MRS T’S TRIUMPH was the headline that said it all: Thatcher’s Conservatives claiming power with a “huge swing”. City MP Lewis retained his seat but with a reduced majority, yet it was a sixth victory for the “ageless” local politician, we reported.

Thatcher, our morning edition said, was on course for government and to become the west’s first female Prime Minister. There was no similar pioneering sense about the Blues, alas, even though they were on course for a sixth-placed finish in Division Three.

News and Star: Jubilation in 1979 for Mrs T's blues...less so Moncur'sJubilation in 1979 for Mrs T's blues...less so Moncur's (Image: News & Star)

A solid campaign under Bob Moncur had featured too many draws for a promotion push to unfold. Ahead of the last game of the season, at home to Oxford United, our correspondent Peter Hill noted how the Blues needed to find a “better blend” in attack the following campaign.

There was also, we reported, controversy over United’s new sports centre, with the promise of more details in next week’s paper, as well as the sense of “lost pride” in the Cumbrians’ failure to be at the business end of the promotion race.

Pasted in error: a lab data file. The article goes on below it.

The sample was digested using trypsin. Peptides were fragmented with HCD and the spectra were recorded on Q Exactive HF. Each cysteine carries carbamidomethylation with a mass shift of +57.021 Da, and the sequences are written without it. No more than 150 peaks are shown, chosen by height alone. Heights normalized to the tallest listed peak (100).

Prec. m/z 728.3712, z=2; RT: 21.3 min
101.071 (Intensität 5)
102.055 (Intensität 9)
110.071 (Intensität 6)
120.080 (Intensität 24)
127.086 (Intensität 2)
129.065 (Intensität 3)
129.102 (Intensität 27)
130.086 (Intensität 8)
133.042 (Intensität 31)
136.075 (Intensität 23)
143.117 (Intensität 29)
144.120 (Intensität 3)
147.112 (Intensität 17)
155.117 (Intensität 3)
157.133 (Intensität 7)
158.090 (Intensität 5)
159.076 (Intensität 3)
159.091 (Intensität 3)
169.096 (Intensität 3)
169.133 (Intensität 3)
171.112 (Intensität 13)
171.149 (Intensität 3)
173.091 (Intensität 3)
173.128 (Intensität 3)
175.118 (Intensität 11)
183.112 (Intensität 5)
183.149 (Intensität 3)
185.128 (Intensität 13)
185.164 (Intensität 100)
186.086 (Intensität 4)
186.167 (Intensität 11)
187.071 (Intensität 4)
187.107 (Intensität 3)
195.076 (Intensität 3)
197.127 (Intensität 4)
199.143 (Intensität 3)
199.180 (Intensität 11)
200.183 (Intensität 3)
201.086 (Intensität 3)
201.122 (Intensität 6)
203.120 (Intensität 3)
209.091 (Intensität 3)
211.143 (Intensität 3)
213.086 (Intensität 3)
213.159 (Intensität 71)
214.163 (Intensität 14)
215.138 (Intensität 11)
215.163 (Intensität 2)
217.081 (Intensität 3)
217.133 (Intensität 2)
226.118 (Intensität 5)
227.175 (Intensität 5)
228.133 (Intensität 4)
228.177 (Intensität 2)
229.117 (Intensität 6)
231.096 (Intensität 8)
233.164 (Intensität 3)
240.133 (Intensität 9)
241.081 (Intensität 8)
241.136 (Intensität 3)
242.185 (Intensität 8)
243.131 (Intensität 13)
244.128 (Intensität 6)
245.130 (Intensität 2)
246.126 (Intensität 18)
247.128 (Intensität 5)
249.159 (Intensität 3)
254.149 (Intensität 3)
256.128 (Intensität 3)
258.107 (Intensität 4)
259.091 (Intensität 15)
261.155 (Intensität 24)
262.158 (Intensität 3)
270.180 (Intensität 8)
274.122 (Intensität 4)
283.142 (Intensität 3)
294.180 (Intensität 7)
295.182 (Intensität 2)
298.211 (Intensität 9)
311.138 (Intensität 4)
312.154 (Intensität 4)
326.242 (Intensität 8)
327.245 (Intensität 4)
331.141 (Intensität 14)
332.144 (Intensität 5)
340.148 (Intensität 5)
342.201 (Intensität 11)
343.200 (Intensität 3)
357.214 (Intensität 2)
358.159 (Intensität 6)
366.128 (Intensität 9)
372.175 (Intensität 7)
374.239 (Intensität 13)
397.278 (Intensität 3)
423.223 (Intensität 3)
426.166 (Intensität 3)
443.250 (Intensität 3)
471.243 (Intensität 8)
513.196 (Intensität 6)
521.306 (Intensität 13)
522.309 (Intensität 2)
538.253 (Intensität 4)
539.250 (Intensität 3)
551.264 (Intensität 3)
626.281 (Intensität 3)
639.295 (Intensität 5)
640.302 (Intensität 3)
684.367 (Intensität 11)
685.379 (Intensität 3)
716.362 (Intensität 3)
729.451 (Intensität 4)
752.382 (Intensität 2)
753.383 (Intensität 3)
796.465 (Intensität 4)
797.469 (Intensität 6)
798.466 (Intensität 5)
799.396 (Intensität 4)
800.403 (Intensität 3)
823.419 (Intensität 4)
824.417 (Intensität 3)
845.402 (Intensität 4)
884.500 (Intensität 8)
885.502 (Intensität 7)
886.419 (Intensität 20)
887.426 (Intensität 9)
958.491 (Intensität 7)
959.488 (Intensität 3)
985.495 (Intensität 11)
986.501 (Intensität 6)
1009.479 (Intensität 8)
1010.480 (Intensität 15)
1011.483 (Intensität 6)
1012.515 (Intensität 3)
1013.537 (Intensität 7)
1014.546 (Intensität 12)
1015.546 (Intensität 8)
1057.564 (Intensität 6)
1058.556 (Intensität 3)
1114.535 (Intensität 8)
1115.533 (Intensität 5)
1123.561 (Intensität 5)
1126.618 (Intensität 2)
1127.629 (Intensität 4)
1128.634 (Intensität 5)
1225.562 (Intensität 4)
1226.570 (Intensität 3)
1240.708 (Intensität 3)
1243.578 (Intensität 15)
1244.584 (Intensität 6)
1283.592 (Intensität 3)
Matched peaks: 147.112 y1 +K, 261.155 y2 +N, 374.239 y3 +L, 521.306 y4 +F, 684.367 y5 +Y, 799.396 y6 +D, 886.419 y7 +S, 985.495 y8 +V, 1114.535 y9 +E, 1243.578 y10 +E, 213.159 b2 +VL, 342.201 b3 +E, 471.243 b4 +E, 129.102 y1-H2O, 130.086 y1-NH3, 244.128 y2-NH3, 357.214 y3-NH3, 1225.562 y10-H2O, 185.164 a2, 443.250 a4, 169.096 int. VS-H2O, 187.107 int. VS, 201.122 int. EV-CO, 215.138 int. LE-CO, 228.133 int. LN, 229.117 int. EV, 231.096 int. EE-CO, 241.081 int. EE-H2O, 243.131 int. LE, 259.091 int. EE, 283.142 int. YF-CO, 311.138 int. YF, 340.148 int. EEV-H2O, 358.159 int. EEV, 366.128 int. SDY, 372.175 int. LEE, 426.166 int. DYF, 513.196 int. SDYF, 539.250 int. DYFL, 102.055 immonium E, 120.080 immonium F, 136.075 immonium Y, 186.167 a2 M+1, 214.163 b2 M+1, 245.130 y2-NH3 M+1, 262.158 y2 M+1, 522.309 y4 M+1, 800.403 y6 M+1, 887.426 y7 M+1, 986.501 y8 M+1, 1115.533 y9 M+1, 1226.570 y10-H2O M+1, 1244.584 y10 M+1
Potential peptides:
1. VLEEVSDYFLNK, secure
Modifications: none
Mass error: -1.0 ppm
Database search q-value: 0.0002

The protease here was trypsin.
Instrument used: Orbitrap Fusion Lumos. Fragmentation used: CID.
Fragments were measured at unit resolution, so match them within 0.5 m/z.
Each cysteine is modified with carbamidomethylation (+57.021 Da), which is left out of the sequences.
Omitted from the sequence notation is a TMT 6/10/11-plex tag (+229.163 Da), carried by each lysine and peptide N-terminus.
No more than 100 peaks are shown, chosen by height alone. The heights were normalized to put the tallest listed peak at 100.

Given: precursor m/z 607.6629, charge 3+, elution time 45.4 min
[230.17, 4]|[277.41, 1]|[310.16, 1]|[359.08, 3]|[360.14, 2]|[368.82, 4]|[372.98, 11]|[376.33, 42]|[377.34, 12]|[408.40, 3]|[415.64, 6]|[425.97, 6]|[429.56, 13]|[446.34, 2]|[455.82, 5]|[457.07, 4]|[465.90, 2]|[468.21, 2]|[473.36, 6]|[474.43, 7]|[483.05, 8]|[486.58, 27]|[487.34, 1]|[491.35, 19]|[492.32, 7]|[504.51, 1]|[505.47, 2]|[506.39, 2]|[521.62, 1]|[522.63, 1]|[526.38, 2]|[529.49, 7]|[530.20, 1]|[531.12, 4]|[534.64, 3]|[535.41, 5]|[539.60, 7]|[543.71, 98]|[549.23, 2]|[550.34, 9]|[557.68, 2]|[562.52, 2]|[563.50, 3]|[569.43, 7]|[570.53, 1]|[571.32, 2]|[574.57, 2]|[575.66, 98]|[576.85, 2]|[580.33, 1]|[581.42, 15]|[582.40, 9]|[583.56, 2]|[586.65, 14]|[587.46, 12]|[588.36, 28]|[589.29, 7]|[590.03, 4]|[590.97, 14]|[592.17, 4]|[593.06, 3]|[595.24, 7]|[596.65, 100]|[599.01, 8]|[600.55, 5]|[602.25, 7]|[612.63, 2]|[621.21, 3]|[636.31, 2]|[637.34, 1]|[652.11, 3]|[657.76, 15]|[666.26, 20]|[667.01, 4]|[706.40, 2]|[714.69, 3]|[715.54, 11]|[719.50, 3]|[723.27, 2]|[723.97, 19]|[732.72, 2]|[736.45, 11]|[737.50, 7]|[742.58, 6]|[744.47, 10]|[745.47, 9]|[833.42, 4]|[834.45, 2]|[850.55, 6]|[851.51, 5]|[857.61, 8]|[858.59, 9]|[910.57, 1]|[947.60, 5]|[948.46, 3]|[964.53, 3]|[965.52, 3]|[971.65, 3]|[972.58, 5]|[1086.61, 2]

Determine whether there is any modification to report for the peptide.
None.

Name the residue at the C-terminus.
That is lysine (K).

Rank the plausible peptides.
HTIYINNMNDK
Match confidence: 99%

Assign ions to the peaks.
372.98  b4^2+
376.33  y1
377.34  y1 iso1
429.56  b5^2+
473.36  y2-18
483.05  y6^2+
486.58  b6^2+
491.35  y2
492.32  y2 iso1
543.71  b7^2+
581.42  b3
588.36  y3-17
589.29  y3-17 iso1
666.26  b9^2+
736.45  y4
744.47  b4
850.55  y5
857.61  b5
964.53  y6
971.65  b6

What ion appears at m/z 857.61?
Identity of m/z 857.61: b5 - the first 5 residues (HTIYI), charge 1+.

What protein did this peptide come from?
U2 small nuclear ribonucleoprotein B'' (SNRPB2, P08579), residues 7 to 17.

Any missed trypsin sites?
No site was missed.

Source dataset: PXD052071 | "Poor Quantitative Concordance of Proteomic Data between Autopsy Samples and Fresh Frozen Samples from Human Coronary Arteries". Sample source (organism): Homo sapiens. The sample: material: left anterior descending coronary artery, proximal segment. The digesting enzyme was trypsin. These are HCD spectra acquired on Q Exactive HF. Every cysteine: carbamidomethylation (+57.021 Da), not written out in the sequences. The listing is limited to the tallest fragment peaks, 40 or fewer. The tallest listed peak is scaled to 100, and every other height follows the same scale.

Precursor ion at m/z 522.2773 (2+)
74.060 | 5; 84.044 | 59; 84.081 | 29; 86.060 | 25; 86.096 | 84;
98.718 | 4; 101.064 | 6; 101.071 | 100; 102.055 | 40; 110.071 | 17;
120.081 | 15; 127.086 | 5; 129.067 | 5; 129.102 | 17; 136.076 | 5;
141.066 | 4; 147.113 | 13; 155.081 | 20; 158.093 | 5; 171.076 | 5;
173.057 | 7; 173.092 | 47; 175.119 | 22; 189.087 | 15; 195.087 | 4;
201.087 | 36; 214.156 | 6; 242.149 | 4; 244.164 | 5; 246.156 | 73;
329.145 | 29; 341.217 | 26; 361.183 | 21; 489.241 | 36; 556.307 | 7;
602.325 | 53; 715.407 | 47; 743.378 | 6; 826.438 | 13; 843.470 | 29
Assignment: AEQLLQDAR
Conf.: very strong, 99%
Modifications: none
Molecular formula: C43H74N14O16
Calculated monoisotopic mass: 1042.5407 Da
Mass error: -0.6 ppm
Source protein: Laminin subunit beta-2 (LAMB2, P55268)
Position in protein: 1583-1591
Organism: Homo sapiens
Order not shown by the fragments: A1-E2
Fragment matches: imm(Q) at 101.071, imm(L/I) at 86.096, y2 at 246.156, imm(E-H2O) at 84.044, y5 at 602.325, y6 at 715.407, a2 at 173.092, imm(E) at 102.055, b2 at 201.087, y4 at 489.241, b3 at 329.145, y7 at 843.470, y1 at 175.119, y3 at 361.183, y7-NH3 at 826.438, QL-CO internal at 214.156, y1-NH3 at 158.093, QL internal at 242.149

Moncur remained in charge until the following February. Mrs T lasted a little longer.


More of the same…for the country and United.

It was another emphatic victory for Thatcher’s Conservatives, and success had recently visited United too, with no sign of particular upheaval at Brunton Park either.

The Cumberland News front page acknowledged ‘Thatcher’s Jubilation’ as the Tories were set to win by a 148-seat margin, strengthening the Iron Lady's grip on Parliament.

There were tense outcomes elsewhere, with Carlisle’s Ron Lewis retaining his seat but now with a tiny majority of 71. Willie Whitelaw’s majority in Penrith & the Border was also reduced, as the Liberal Alliance pushed Labour into third.

News and Star: No change at the top...but some familiar stories in 1983No change at the top...but some familiar stories in 1983 (Image: News & Star)

Nationally, meanwhile, the Alliance’s Shirley Williams was among its founding ‘gang of four’ to be defeated, while Thatcher, we reported, revelled in a “clear victory” for her Conservatives.

There had been enough of those in 1982/83 to keep United honest. The Blues had the previous year been promoted to Division Two and went on to finish 14th in a tough second tier under Bob Stokoe. The experienced boss was established, but the Blues were not in prosperous financial times.